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README.md

Alchemist Implementation Base

Generic implementations of the Alchemist's model. Users are invited to refer to the Alchemist main project.

Build Status

Build Status

Javadocs

Javadocs for latest build is available here. Please note that such documentation may be not in sync with the version you are importing in your project, even if you point at the latest release, since such documention is re-generated by our nightly build system and is updated with the latest commit (if the build passes). The documentation for any specific version of this library is released on Maven Central along with the code and the compiled jar file.

Downloads

The latest artifacts for this project can be downloaded here. This page includes three artifacts:

  • A jar file containing the compiled class files
  • A jar file containing the source code
  • A jar file containing the generated javadoc

Complete build reports can be downloaded here

Main project

Tests

Notes for Developers

Importing the project

The project has been developed using Eclipse, and can be easily imported in such IDE.

Recommended configuration

  • Download the latest Eclipse for Java SE developers. Arch Linux users can use the package extra/eclipse-java, which is rather up-to-date.
  • Install the Gradle plug-in
    • In Eclipse, click Help -> Eclipse Marketplace...
    • In the search form enter "gradle", then press Enter
    • One of the retrieved entries should be "Gradle IDE Pack", click Install
    • Follow the instructions, accept the license, wait for Eclipse to download and install the product, accept the installation and restart the IDE.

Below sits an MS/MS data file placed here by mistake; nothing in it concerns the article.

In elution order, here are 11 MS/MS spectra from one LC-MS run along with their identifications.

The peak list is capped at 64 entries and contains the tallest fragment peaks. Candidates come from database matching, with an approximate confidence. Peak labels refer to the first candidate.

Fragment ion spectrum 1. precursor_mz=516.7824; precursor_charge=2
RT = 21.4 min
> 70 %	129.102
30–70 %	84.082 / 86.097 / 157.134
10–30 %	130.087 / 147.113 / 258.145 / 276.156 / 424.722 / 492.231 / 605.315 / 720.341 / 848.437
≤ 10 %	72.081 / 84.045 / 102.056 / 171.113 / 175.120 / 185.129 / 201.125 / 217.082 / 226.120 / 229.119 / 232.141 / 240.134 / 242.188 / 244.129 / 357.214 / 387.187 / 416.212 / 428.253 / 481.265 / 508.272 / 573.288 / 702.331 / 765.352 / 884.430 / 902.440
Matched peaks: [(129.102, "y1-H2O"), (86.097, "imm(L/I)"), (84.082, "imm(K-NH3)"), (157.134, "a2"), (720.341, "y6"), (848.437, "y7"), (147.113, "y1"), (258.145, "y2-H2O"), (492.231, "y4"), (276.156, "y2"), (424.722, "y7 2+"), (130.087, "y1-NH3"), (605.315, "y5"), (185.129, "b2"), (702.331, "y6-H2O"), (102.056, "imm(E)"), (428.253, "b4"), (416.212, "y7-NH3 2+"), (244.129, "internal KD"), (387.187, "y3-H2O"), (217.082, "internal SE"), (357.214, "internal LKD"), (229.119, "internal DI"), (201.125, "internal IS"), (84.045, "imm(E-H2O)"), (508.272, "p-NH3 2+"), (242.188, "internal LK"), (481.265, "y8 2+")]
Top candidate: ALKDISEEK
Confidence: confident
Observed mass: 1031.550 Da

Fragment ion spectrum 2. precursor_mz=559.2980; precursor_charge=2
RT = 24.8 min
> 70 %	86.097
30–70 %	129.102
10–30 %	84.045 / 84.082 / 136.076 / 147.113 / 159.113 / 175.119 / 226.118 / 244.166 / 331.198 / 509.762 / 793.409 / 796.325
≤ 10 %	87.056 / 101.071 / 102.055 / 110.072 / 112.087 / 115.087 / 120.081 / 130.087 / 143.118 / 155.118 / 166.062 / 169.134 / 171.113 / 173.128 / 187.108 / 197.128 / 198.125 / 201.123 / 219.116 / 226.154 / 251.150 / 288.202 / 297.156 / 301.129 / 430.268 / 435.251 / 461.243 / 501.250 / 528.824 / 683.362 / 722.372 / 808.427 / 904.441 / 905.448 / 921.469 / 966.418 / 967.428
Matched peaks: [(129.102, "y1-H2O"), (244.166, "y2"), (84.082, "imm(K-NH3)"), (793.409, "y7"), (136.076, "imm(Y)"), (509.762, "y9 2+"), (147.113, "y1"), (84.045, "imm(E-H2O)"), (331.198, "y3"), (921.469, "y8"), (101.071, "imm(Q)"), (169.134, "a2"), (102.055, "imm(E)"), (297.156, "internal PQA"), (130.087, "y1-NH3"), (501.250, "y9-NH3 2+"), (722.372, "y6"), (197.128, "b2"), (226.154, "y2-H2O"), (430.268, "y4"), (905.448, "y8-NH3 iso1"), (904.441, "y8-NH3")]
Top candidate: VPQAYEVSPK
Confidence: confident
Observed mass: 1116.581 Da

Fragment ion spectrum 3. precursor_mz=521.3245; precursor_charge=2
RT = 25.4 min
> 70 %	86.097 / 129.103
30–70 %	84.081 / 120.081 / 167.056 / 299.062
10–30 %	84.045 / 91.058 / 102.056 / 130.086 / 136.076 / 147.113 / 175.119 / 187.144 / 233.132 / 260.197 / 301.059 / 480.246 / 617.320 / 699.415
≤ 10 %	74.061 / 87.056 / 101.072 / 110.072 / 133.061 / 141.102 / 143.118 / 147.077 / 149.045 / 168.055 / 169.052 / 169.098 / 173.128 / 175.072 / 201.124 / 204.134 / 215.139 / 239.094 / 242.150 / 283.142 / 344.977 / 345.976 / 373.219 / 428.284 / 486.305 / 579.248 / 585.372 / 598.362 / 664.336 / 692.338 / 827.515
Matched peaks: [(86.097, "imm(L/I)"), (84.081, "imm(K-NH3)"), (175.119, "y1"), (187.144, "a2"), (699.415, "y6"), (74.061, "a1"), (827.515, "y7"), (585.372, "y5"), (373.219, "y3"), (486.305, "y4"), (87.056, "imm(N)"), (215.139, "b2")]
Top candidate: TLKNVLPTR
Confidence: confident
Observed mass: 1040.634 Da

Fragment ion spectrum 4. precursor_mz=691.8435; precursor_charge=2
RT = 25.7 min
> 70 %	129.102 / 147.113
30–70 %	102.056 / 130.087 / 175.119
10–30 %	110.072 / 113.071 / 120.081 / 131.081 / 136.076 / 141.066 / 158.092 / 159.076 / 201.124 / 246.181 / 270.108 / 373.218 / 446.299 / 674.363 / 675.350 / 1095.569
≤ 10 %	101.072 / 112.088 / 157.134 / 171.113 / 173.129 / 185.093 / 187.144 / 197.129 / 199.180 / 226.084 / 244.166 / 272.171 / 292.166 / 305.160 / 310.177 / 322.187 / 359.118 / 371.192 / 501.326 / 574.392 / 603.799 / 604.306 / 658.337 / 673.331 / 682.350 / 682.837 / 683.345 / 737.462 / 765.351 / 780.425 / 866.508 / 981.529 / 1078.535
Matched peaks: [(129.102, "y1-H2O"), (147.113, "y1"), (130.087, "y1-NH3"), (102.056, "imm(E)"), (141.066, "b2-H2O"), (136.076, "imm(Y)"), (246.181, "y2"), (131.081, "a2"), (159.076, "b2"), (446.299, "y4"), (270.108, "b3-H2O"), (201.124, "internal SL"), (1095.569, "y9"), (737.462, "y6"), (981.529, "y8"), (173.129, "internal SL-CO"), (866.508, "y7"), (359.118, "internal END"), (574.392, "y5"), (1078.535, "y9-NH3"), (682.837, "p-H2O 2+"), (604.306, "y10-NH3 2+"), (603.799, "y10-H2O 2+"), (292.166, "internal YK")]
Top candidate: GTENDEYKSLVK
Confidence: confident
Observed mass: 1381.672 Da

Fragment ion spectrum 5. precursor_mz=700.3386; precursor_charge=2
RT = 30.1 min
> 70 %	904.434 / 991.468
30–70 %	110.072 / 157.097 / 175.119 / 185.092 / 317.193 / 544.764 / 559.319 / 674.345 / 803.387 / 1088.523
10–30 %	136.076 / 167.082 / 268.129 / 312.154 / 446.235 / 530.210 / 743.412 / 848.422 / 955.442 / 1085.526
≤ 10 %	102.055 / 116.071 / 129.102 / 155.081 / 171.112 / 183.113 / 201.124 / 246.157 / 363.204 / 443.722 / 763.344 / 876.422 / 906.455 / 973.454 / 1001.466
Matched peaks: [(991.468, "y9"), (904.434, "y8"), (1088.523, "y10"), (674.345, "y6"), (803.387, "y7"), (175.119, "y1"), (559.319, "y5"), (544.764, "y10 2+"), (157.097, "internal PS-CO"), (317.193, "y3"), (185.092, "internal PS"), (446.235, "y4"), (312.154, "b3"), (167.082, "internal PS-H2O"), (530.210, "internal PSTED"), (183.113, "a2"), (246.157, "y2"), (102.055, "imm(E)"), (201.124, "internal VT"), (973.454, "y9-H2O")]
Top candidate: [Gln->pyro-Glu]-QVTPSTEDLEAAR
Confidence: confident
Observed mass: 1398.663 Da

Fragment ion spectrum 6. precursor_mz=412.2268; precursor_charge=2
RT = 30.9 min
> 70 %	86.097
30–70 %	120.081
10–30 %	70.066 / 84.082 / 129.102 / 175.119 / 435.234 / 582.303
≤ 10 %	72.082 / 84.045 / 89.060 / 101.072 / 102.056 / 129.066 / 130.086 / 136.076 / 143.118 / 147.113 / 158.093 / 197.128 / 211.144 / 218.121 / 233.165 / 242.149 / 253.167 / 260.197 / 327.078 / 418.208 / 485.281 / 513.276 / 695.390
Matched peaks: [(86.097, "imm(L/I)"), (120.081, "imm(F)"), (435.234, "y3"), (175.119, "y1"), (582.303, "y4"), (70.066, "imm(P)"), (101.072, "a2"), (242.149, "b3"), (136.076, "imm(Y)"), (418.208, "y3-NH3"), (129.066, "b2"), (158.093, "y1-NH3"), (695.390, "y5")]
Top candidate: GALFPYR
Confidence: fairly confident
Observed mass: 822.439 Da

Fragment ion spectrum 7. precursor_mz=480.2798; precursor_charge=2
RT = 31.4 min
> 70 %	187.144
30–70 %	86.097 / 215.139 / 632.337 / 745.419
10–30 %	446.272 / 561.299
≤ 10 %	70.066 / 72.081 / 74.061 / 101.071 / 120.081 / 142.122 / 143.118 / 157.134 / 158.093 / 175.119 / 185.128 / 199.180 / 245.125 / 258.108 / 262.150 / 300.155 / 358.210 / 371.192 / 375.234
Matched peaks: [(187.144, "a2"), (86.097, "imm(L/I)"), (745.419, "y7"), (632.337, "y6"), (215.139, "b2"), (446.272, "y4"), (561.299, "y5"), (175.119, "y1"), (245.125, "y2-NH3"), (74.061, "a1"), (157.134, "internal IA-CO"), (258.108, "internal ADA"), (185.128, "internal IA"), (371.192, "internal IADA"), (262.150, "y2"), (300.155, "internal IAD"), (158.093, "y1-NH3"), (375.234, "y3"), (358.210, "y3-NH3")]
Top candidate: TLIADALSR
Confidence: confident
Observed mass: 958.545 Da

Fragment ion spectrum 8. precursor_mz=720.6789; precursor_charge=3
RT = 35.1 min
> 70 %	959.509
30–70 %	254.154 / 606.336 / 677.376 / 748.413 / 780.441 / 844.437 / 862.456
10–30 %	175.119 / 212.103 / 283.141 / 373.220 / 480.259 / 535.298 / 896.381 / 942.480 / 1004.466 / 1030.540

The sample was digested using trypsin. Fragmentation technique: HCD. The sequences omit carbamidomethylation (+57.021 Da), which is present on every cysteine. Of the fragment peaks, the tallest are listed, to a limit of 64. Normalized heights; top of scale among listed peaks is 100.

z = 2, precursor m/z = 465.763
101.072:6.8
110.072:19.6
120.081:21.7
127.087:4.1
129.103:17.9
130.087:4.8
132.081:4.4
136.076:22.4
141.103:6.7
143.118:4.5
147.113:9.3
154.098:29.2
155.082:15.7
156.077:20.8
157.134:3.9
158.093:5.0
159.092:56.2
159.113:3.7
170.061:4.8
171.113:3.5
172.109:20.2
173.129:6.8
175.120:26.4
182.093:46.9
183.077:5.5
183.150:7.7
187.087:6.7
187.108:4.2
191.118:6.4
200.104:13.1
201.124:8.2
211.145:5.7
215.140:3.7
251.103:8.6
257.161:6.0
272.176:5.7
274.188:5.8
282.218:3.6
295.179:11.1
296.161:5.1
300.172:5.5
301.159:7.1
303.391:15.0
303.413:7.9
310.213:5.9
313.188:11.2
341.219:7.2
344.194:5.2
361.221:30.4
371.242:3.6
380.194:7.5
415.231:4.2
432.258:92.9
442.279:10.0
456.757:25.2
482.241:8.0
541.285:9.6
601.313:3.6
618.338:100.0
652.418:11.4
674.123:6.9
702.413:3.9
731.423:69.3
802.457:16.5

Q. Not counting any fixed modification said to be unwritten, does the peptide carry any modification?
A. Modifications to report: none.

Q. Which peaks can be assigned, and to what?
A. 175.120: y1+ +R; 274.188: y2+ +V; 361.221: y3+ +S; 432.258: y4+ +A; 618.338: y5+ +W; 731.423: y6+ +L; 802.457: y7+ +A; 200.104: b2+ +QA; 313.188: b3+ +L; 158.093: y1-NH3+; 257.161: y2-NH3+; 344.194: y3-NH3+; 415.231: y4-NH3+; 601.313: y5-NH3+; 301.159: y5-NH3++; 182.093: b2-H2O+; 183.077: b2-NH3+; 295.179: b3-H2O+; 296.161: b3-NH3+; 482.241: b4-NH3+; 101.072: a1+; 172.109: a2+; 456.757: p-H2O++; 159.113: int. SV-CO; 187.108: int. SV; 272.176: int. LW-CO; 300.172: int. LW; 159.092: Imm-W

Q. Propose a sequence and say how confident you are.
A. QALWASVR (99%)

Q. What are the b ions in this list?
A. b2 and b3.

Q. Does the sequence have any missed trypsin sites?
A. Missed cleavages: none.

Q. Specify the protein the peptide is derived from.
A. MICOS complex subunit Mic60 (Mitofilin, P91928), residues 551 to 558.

• Install the FindBugs plug-in
    • In Eclipse, click Help -> Eclipse Marketplace...
    • In the search form enter "findbugs", then press Enter
    • One of the retrieved entries should be "FindBugs Eclipse Plugin", click Install
    • Follow the instructions, accept the license, wait for Eclipse to download and install the product, accept the installation and restart the IDE.
  • Install the PMD plug-in
    • Do not install eclipse-pmd from the Eclipse Marketplace
    • In Eclipse, click Help -> Install New Software
    • In the text field labelled "Work with:", enter: https://sourceforge.net/projects/pmd/files/pmd-eclipse/update-site-latest/
    • Press Enter
    • PMD for Eclipse 4 will appear in the plugin list. Select it and click Next.
    • Follow the instructions, accept the license, wait for Eclipse to download and install the product, accept the installation and restart the IDE.
  • Install the Checkstyle plug-in
    • In Eclipse, click Help -> Eclipse Marketplace...
    • In the search form enter "checkstyle", then press Enter
    • One of the retrieved entries should be "Checkstyle Plug-in" with a written icon whose text is "eclipse-cs", click Install
    • Follow the instructions, accept the license, wait for Eclipse to download and install the product, accept the installation and restart the IDE.

Import Procedure

  • Open Eclipse
  • Click File -> Import -> Git -> Projects from Git -> Next
  • Clone URI -> Next
  • Paste git@github.com:DanySK/alchemist-implementationbase.git as URI -> Next -> Next
  • Select the directory where you want to clone the repository. Beware that it does not point to the current Eclipse workspace by default